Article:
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Yma o hyd….. yng Nghwpan y Byd. YMLAEN CYMRU! Pob lwc oddiwrth bawb ym Mhontydysgu.

October 12th, 2011 by Jenny Hughes

This vid has got absolutely nothing to do with the fact that WALES ARE NOW IN THE SEMI FINALS OF THE WORLD CUP (ac mae’r tim Saesneg wedi mynd adre). It is a learning object and I’m using it to illustrate an article I read today about a BBC Wales project, targeting ‘hard to reach’ teenagers, that used rugby as a vehicle for informal learning.

By the way, the title of this post translates (possibly) as “Informal Learning through the Internet: a learning journey through the world of rugby.” ; ) – which is actually the title of a report on the project by an old friend of mine, Danny Saunders from the University of Glamorgan and his co-authors Jocelyn Andrews and Eleri Wyn-Lewis from BBC Wales.

What follows is an edited extract from the report describing what happened.

Scrum V: A case study in informal learning

The Scrum V project formed a unique partnership with a popular weekly BBC Wales television programme (called Scrum V)that gave commentary and analysis on rugby games and issues. It established a parallel website which picked up on issues and interests covered by Scrum V and explored them further.

The Scrum V learning journey was designed to widen participation, introduce flexible learning opportunities and engage teenage boys and young adults in learning process.


The Scrum V website involved a team of education and software experts located in the BBC Wales Education Department. It culminated in a total of 135 web pages which were clustered into eight content categories at the design stage:

  • People behind Scrum V (17 pages)
  • Sport related commentary (9 pages)
  • The Referee’ s Room (5 pages)
  • Interaction (16 pages)
  • Learning pages (10 pages)
  • Employment links (20 pages)
  • Travel and country information (46 pages)
  • Journalist interviews and competitions (12 pages)

The first two were linked with commentary on specific rugby matches and teams, plus competitions, weather forecasts, coaching issues and league tables. The remainder focused on more eclectic learning interests that can be illustrated by the following six examples.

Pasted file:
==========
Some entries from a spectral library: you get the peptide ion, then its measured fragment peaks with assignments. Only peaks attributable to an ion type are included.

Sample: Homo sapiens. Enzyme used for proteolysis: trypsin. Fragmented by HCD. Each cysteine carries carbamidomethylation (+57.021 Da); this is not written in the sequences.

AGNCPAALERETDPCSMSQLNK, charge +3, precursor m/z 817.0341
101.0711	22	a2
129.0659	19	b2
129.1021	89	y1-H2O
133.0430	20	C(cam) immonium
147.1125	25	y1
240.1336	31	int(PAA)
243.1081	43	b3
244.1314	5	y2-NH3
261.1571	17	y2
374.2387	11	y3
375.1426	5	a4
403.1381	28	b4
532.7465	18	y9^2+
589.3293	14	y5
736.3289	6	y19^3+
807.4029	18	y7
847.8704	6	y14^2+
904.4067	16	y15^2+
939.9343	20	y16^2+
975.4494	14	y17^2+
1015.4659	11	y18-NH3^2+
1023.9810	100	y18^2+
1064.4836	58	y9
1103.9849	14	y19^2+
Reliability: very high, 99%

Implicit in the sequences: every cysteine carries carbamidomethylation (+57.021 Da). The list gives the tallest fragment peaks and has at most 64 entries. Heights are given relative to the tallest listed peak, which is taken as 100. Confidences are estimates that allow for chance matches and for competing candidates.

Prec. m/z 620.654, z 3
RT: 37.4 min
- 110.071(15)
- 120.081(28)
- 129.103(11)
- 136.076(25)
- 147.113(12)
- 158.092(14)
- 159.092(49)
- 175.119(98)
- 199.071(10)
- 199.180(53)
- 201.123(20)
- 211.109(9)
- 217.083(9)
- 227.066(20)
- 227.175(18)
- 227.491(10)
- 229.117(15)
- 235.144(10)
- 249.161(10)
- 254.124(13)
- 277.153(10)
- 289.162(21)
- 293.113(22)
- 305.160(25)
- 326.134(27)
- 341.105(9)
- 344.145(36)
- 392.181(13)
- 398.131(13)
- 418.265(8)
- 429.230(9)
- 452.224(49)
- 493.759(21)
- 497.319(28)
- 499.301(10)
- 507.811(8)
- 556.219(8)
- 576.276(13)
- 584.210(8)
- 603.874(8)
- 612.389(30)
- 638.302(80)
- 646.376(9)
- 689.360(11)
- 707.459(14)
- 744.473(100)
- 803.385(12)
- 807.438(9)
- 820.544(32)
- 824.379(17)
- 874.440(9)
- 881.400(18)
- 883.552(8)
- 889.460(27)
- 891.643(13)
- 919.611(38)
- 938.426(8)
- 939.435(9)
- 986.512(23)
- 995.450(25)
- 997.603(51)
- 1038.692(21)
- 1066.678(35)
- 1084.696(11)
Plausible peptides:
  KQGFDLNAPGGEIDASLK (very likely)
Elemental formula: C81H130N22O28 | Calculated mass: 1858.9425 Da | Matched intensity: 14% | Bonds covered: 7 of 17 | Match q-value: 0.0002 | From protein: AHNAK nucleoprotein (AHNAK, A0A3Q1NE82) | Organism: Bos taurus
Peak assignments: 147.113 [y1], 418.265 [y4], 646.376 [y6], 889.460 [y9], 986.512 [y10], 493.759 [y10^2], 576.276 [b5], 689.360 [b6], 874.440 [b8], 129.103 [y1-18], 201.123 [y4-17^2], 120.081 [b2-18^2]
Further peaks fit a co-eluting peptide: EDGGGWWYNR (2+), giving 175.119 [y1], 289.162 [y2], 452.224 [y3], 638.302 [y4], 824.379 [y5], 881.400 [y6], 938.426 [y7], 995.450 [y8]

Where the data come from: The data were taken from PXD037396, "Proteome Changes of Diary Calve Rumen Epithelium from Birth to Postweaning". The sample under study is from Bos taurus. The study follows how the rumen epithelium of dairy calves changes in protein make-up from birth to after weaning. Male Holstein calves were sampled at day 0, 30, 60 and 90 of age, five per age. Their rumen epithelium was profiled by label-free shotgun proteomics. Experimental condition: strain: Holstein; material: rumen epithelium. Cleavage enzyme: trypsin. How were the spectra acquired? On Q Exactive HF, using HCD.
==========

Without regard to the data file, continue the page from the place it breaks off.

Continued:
First, the Referees Room included discussion about the rules of rugby as well as decision making by match officials during a specific game. There were also human interest stories about becoming a referee, the most difficult situations and conflicts that have been managed by referees, and the reasoning behind the laws of the game. There was also a unique feature story on refereeing by women resulting in one 16 year old girl securing a work experience placement with a referee, completing all the training, gaining the qualifications and going on to referee women’s rugby.

Second, the interaction category made full use of web based communications via message boards, email, chat rooms and quizzes. It encouraged creative writing through sending in sports reports on televised as well as local rugby games. The site housed match reports from fans, pundit columns by sports journalists, live chat, and user stories.

Third, the learning pages category interpreted numerous curriculum areas (such as history, mathematics, technology and biology) through the medium of rugby. This included, for example, tracing the history of the sport within a range of societies, including the identification of its cultural and political roots. Mathematical information was interpreted and analysed at critical levels through the compilation of statistics and league tables, including the calculation of try:conversion ratios. Technology included the use of equipment and graphic design in the industry of rugby, as well as an introduction to sports photography. Biology was explored through themes of fitness and injury and this also extended to horticulture through detailing the skills and craft of ground keeping.

In addition, there were also learning objectives about using the site itself because this developed key skills in information and communication technology.